Keep Your Hands Off My Power Supply by Slade
(3 Epinions reviews)
Epinions Product Rating:
Keep Your Hands Off My Power Supply
Jul 23, 2012
Review by ajsmith99
Rated a Very Helpful Review
Pros:Glossy production, fun rock, memorable overall, big American hit
Cons:Forgotten and underrated
The Bottom Line: A strong 1980s rock album, mixing both a hard hitting sound with a melodic touch, and therefore showcasing Slade's infectious talent.
1984 and Slade found their first real American chart success with My Oh My and Run Runaway which were both top 40 hits during that year. This all began when American hard rock group Quiet Riot covered Slade’s 1973 UK chart topper Cum On Feel The Noize. The cover peaked at #5 in America and helped Quiet Riot’s American debut album Metal Health top the American Billboard and sell over six million copies. Following the success, the band signed to an interested CBS Records and decided to release 1983’s The Amazing Kamikaze Syndrome on American soil. Instead of simply releasing the album though, the group changed the artwork, the title and altered the track listing. With this album the band had began working with their first outside producer John Punter which proved to be very successful. The album was Slade’s attempt at capturing the American audience with a commercial pop-rock sound. The outcome was a well produced album with top quality song writing.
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Naturally, the album opens with Run Runaway which really needs no introduction as the track remains the only top 20 hit in America for Slade to this day. This track was certainly an American hit for good reason. Immediately the album version features an extended drum gallop before blasting out the fantastic guitar riff. Most impressive is how the track truly kicks in with Noddy shouting “Hold on!” and the most irresistible fiddle melody begins. Noddy’s lyrics are totally nonsensical and yet they work astonishingly well. The fantastic backing vocals fit like clockwork whilst the entire song is a showcase for the band‘s musical creativity. The entire song never fails to deliver everything Slade stand for. Many people refer this song to an influence of Big Country where I must stress that at the time of release, Big Country had not created anything remotely similar to the Run Runaway sound. The melody is in fact inspired by the hymn There Is a Happy Land. Holder himself perfectly summed the song up as “a rocky Scottish jig”. “See chameleon lying there in the sun. All things to everyone, run runaway…”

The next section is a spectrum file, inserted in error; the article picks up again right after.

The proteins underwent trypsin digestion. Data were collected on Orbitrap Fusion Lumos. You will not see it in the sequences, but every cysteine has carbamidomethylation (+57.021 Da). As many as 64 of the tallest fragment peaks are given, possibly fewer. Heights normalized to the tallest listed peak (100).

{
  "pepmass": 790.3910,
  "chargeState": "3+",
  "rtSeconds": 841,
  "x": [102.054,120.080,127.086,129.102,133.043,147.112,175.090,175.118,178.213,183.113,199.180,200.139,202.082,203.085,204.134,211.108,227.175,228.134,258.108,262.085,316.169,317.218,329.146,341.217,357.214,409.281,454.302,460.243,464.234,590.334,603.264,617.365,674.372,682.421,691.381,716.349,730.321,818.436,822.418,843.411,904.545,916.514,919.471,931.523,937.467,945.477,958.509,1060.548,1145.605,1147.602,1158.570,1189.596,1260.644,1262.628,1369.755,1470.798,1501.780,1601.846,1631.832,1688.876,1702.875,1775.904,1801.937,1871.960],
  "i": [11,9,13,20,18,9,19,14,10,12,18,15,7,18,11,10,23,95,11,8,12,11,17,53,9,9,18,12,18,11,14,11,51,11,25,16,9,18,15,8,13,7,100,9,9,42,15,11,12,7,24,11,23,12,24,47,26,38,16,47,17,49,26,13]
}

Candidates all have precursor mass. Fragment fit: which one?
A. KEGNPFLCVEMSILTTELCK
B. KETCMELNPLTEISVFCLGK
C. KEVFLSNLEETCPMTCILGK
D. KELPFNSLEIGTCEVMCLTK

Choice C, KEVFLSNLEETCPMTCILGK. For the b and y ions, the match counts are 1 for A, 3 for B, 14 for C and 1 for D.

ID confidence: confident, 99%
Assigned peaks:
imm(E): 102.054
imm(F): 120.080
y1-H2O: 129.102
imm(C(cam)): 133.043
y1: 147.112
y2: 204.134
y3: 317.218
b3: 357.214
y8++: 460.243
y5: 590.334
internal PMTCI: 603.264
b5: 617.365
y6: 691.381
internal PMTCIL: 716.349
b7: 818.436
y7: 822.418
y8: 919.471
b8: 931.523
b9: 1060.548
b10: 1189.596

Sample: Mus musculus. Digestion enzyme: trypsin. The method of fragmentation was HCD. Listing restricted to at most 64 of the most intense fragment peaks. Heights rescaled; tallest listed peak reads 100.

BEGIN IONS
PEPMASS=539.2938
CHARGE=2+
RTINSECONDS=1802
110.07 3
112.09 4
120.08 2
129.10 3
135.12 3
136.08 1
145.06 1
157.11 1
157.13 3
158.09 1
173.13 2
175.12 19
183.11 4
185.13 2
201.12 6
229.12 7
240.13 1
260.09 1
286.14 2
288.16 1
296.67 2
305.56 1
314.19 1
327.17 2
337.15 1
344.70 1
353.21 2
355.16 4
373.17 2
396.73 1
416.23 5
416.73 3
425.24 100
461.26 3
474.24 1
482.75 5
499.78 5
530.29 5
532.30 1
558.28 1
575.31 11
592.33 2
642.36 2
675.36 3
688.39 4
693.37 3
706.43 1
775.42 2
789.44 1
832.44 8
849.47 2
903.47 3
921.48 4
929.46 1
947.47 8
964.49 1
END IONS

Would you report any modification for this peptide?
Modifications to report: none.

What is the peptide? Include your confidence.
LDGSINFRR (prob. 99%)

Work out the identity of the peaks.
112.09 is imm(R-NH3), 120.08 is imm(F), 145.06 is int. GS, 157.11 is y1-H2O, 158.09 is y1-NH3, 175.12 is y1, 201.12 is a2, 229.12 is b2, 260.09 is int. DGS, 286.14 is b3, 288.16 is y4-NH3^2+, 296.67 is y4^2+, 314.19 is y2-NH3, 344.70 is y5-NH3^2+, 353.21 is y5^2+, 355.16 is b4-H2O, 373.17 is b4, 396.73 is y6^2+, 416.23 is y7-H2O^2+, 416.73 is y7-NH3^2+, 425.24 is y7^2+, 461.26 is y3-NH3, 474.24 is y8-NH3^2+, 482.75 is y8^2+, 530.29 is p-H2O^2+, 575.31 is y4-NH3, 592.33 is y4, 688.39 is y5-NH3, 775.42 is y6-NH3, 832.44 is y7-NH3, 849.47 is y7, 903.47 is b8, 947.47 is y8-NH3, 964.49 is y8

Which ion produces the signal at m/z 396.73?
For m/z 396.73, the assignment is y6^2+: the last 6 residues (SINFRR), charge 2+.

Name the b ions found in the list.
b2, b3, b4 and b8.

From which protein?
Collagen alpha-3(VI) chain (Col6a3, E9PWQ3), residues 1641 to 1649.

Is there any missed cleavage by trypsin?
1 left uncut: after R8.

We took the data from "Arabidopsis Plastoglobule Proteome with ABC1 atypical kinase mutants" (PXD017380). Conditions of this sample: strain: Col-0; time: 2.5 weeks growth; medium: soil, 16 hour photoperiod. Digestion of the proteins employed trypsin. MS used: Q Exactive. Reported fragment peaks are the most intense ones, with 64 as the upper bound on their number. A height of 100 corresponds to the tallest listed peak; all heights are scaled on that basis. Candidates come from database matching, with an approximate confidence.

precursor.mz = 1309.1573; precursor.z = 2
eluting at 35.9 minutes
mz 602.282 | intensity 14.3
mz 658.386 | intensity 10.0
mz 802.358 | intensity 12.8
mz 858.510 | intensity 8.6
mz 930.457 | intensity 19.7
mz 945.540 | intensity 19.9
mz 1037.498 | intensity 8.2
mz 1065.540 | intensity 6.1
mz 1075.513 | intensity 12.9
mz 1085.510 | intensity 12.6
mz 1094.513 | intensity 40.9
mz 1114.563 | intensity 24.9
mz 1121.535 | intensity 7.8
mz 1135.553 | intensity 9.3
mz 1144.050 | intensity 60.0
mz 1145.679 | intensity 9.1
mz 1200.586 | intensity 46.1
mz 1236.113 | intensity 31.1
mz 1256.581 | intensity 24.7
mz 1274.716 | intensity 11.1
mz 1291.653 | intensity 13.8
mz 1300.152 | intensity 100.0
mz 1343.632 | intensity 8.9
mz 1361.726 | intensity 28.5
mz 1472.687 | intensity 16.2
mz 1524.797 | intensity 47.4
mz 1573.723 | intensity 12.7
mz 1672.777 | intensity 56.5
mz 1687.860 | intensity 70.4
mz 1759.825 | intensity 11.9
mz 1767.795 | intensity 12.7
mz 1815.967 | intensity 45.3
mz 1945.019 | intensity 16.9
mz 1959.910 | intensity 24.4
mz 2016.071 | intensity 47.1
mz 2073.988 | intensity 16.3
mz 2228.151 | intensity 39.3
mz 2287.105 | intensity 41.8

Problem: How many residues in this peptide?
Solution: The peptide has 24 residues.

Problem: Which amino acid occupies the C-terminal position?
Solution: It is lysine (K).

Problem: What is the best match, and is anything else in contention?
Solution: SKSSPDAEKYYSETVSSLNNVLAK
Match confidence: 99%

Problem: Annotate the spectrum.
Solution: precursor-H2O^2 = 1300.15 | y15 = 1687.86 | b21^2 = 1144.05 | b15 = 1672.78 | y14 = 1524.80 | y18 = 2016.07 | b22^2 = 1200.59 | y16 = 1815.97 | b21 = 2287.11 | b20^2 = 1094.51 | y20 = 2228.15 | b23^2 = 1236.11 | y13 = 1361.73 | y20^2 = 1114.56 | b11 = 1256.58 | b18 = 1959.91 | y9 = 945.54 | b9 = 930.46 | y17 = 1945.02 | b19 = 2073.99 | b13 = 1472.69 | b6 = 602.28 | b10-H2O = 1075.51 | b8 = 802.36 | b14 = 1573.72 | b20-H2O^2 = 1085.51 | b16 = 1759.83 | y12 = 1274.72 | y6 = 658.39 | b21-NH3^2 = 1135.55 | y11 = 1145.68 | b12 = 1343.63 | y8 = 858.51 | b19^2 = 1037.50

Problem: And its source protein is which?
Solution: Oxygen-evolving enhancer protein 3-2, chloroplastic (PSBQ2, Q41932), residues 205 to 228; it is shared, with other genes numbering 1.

Slade‘s biggest UK hit since the 70s is, My Oh My which is an absolutely grand power ballad, crafted perfectly in every way. The intro features a simple but effective piano melody which carries Noddy’s vocals along through the first part. Noddy’s lyrics work perfectly with this track which not only allows anybody listening to sing-a-long with ease but also has an attached meaning throughout. Something Slade had previously proved they were capable of with 70s hits such as Everyday. The guitar and drums soon smash in wonderfully which is no doubt all the work of John Punter. For the rest of the track, the entire band sing-a-long together, making the track one large sing-a-long whilst the ending features a glorious Dave Hill solo. “I believe in woman, my oh my…”